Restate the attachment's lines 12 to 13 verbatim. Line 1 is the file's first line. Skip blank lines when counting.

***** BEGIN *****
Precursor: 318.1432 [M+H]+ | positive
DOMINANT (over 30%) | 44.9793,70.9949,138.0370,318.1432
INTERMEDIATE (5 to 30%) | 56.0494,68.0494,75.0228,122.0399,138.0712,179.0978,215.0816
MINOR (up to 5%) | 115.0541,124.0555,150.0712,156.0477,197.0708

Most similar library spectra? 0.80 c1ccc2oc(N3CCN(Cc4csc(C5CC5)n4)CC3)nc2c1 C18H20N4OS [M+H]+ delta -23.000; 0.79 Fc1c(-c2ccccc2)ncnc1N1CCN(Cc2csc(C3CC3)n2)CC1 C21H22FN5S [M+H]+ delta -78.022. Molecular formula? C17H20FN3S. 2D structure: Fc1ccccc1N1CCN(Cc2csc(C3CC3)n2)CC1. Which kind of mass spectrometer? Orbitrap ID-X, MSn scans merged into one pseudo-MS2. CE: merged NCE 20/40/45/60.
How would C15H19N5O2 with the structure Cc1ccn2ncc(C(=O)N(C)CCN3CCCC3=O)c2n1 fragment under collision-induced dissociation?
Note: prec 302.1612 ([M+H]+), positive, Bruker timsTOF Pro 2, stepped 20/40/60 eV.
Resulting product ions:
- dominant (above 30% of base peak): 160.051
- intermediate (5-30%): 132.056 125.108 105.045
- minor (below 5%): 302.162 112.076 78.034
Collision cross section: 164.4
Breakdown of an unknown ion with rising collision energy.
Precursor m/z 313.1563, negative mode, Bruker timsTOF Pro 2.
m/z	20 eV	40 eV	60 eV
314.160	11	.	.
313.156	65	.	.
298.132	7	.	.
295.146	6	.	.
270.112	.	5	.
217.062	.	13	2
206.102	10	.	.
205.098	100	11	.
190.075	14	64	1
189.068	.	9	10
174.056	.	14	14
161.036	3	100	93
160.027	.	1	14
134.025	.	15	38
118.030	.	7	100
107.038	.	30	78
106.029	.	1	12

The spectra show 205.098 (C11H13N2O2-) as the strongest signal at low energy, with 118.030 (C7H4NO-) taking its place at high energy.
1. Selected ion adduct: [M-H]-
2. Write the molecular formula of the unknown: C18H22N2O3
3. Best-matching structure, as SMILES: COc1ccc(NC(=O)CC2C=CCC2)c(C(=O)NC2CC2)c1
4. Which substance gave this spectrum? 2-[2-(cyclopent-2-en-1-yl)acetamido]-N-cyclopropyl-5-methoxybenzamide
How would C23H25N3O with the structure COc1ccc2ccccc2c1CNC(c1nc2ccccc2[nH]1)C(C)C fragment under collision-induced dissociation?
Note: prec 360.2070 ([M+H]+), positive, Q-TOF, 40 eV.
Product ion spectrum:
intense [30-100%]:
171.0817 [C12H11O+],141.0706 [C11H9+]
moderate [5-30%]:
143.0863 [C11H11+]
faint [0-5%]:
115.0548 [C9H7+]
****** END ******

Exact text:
Collision cross section: 164.4
Breakdown of an unknown ion with rising collision energy.